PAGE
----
Group Key Management Protocol (GKMP) Specification
RFC 2093

Document Type RFC - Experimental (July 1997; No errata)
Was draft-harney-gkmp-spec (individual)
Last updated 2013-03-02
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Network Working Group                                          H. Harney
Request for Comments: 2093                                 C. Muckenhirn
Category: Experimental                                      SPARTA, Inc.
                                                               July 1997

           Group Key Management Protocol (GKMP) Specification

Status of this Memo

   This memo defines an Experimental Protocol for the Internet
   community.  This memo does not specify an Internet standard of any
   kind.  Discussion and suggestions for improvement are requested.
   Distribution of this memo is unlimited.

Table of Contents

   1. Background..................................................... 1
   2. Overview:  GKMP Roles.......................................... 3
   3. Data Item primitives........................................... 4
   4. Message definitions............................................ 6
   5. State definitions.............................................. 9
   6. Functional Definitions--Group Key Management Protocol.......... 13
   7. Security Considerations........................................ 23
   8. Author's Address............................................... 23

Abstract

   This specification proposes a protocol to create grouped symmetric
   keys and distribute them amongst communicating peers. This protocol
   has the following advantages: 1) virtually invisible to operator, 2)
   no central key distribution site is needed, 3) only group members
   have the key, 4) sender or receiver oriented operation, 5) can make
   use of multicast communications protocols.

1 Background

   Traditional key management distribution has mimicked the military
   paper based key accounting system.  Key was distributed, ordered, and
   accounted physically leading to large lead times and expensive
   operations.

   Cooperative key management algorithms exist that allow pairwise keys
   to be generated between two equipment's.  This gives the a quicker
   more reliable key management structure capable of supporting large
   numbers of secure communications.  Unfortunately, only pairwise keys
   are supported using these methods today.

Harney & Muckenhirn           Experimental                      [Page 1]
RFC 2093                   GKMP Specification                  July 1997

   This document describes a protocol for establishing and rekeying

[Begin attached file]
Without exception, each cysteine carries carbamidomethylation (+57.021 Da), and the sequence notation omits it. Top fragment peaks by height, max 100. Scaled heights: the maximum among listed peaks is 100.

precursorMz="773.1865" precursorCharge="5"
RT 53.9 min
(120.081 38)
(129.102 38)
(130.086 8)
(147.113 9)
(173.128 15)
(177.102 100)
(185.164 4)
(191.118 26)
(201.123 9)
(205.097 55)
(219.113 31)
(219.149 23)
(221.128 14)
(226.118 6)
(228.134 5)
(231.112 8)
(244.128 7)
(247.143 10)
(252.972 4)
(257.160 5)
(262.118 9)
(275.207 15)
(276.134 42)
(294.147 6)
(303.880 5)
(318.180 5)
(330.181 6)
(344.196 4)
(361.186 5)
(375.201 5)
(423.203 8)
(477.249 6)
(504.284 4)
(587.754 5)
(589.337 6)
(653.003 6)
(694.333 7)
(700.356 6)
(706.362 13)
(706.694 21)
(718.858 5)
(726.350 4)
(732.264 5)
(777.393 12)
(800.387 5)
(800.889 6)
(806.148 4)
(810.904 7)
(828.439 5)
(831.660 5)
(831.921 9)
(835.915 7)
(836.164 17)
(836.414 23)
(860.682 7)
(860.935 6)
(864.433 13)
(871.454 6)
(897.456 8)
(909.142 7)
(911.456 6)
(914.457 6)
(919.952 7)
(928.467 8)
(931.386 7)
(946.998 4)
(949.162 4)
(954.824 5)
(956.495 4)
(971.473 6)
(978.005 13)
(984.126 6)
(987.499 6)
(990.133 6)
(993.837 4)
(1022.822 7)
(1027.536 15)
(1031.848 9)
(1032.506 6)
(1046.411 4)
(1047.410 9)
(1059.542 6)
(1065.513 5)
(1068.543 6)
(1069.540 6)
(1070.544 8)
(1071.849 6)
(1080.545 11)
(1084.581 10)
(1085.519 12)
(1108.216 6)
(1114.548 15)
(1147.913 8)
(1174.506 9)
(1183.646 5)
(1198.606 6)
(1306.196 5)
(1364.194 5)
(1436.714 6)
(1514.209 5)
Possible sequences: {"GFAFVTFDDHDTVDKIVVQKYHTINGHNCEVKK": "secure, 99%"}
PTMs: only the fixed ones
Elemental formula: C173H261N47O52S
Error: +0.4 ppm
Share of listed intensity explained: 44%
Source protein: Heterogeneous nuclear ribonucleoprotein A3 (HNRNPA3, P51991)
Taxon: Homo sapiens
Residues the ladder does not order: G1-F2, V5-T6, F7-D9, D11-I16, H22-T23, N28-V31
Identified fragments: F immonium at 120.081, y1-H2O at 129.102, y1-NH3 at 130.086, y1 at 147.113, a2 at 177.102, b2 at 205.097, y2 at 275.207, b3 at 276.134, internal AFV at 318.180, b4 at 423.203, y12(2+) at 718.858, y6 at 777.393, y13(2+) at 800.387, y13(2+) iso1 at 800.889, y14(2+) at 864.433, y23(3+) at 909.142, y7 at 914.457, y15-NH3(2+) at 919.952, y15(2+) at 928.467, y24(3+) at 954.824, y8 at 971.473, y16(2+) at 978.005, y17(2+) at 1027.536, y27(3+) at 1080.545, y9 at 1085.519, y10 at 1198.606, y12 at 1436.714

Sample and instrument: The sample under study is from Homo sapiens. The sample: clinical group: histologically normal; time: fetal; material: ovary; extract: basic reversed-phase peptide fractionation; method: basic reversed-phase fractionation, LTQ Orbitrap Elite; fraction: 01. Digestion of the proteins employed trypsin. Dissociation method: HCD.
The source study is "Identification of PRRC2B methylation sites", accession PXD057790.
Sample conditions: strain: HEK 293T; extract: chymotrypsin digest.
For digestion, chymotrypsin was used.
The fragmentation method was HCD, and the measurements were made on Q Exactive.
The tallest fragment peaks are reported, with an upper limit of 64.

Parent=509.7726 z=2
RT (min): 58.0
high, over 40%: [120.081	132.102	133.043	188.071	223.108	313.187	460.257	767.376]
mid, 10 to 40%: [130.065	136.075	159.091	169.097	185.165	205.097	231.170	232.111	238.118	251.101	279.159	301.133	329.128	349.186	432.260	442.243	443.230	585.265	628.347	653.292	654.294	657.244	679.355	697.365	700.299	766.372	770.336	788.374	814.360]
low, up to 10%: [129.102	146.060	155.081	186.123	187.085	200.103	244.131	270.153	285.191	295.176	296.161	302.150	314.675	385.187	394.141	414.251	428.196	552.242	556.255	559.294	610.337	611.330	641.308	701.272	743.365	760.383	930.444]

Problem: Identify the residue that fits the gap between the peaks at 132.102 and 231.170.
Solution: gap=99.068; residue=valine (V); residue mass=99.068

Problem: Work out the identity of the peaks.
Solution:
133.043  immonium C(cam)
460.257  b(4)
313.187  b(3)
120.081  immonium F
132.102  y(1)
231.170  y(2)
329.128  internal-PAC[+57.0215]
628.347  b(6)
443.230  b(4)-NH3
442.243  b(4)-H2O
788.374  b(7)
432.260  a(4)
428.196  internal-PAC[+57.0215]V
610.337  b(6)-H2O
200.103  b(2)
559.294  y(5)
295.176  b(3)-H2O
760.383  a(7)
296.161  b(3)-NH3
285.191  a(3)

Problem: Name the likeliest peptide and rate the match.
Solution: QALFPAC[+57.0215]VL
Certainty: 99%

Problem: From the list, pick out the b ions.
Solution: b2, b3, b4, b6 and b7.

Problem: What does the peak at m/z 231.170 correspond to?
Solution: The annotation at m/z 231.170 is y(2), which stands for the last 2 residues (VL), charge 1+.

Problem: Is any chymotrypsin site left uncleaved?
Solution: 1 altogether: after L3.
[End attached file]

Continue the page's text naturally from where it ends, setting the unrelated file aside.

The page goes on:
groups of cryptographic keys (more than two) on the internet.  We
   refer to the approach as the Group Key Management Protocol (GKMP).

1.1 Protocol Overview

   The GKMP creates key for cryptographic groups, distributes key to the
   group members, ensures (via peer to peer reviews) rule based access
   control of keys, denies access to known compromised hosts, and allow
   hierarchical control of group actions.

   The key generation concept used by the GKMP is cooperative generation
   between two protocol entities.  There are several key generation
   algorithms viable for use in the GKMP (i.e., RSA, Diffe-Hellman,
   elliptic curves).  All these algorithms use asymmetric key technology
   to pass information between two entities to create a single
   cryptographic key.

   The GKMP then distributes the group keys to qualified GKMP entities.
   This distribution process is a mutually suspicious process (all
   actions and identities must be verified).

   The GKMP provides a peer to peer review process.  Protocol entities
   pass permission certificates (PC) as part of the group key
   distribution process.  The PCs contain access control information
   about a particular site.  This access control information is assigned
   by a higher authority which then signs the PC. Therefor each entity
   can verify the permissions of any other GKMP entity but can modify
   none.  Each protocol entity checks the permissions and compares them
   the level of service requested.  If the permissions do not exceed or
   equal the request, the service is denied.

   The GKMP supports compromise recovery.  A list of compromised GKMP
   entities is distributed to group members during key management
   actions.  In essence, a Compromise Recovery List (CRL) allows group
   members to drop connections with compromised entities.  The GKMP
   delegates control of groups to specific group controllers so it will
   be somewhat easier to distribute the CRL to the most important GKMP
   entities.  During each key management action the CRL version number
   is passed, when a CRL update is detected it is downloaded and
   verified (it is signed by a higher authority).

   The GKMP allows control of group actions.  In certain networks it is
   desirable for a higher authority to strictly control the generation
   of groups.  These networks usually have a central network operations
   authority.  The GKMP allows these authorities to remotely order group
   actions.  These orders are signed by that authority and verified by
   all entities involved with the group.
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